Bay Nature magazineSpring 2008

The Bay

Invasion of the New Zealand Mud Snail

April 1, 2008

The scientists and volunteers with the Coho and Steelhead Monitoring Program don’t yet have to deal with New Zealand mud snails. Barely larger than a grain of rice, this snail from Down Under has invaded water bodies all over the West, and it’s a nightmare for trout, salmon, or steelhead—and for people trying to restore habitat for those species. According to an Oregon Sea Grant brochure, a single mud snail can clone herself (all of them are female) and eventually establish a colony of up to 400,000 snails per square meter. They can survive out of water for weeks and tolerate a wide range of habitats, including brackish water. They rapidly colonize a new location, stripping the river of algae, displacing nearly all other bottom dwellers, and outcompeting fish for food and habitat.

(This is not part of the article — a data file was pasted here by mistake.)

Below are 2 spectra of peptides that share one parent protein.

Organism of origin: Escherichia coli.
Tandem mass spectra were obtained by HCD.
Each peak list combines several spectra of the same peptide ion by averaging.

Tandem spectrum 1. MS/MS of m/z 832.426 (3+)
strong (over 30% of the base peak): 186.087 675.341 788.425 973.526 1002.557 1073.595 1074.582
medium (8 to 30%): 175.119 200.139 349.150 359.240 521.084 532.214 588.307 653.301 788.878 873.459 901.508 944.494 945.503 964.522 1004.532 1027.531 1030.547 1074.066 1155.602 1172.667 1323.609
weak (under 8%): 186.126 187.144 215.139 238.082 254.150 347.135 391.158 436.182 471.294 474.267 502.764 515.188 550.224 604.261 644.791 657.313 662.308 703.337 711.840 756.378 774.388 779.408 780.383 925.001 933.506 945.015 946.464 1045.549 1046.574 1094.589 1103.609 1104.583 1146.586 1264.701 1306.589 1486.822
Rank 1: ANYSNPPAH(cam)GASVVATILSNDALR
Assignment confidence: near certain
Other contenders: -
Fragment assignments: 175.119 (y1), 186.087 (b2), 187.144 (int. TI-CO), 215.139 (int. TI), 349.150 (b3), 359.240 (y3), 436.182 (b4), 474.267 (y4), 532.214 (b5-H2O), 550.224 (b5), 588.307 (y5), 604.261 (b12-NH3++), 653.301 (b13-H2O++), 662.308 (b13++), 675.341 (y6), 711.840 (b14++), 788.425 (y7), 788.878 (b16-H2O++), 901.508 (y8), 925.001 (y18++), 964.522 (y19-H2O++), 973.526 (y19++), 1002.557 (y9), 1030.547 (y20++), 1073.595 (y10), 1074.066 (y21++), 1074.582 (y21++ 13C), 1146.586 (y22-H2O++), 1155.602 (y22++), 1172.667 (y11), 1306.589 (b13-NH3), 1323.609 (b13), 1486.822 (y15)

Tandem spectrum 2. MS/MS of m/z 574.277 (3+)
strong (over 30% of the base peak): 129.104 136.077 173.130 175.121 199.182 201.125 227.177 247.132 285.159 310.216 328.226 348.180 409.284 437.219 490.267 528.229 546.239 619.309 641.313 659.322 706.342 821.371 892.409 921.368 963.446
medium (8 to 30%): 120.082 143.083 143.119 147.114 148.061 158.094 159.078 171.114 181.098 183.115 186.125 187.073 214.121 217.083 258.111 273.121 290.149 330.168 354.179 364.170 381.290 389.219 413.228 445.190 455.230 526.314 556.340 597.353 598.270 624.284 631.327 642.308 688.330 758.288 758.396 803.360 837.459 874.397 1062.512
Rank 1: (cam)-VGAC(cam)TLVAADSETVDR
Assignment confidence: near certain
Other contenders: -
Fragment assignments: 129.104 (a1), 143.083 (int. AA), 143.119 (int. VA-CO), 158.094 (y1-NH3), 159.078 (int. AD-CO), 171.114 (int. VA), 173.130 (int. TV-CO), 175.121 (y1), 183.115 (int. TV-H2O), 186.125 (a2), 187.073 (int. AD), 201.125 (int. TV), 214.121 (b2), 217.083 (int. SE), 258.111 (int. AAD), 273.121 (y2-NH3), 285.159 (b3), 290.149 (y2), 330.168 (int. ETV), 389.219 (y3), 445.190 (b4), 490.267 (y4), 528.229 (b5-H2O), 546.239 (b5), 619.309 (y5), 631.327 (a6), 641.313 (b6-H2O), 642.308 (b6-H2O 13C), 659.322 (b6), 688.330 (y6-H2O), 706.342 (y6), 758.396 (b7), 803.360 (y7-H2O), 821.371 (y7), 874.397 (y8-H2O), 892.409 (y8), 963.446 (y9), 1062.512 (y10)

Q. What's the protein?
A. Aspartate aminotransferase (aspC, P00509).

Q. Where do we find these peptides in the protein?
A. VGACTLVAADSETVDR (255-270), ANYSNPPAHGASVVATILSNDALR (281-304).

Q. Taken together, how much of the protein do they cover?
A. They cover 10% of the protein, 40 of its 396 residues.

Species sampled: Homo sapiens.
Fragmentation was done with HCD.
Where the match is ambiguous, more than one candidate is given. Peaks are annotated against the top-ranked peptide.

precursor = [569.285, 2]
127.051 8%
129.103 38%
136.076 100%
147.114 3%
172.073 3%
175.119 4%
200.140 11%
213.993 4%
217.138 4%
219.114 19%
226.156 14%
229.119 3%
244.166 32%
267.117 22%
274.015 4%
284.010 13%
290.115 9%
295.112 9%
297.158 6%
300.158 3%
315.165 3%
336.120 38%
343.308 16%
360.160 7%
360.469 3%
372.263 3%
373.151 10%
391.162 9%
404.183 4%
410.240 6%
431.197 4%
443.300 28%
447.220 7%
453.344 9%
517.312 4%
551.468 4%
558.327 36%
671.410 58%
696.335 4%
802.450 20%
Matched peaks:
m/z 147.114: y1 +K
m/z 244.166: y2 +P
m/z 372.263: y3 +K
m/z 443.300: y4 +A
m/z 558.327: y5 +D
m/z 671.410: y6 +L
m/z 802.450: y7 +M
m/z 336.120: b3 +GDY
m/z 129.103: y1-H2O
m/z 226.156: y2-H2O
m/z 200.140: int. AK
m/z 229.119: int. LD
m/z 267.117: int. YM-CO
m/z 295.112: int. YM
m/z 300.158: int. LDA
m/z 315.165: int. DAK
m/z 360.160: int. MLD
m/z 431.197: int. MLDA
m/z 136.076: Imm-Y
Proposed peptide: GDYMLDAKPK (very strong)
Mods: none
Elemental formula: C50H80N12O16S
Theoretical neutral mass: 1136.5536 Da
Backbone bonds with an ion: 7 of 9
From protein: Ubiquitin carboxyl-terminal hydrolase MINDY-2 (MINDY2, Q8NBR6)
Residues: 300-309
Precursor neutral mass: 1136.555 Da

The snails hitch a ride to new territories by attaching to people’s clothes, gear, and boats. In the wider Bay Area, the mud snails have already been found in stretches of Yolo Couty’s Putah Creek, Rush Creek in Marin, the lower Napa River, Santa Cruz’s San Lorenzo River, and Contra Costa’s West Antioch Creek. Recently, New Zealand mud snails were found in upper Niles Canyon and in the Alameda Creek flood control channel. The mud snails in Alameda Creek were the first ones detected in a southern tributary of San Francisco Bay.

The Department of Fish and Game is asking anglers and other waterway users to help prevent the spread of this invasive snail by cleaning all gear that touches the water before moving the gear to another location. For more information, download the New Zealand Mud Snail Prevention Guide.

About the Author

Writer Aleta George trained as a Jepson Prairie docent in 2009. In addition to writing Bay Nature's Ear to the Ground column, she has written for Smithsonian, High Country News, and the Los Angeles Times.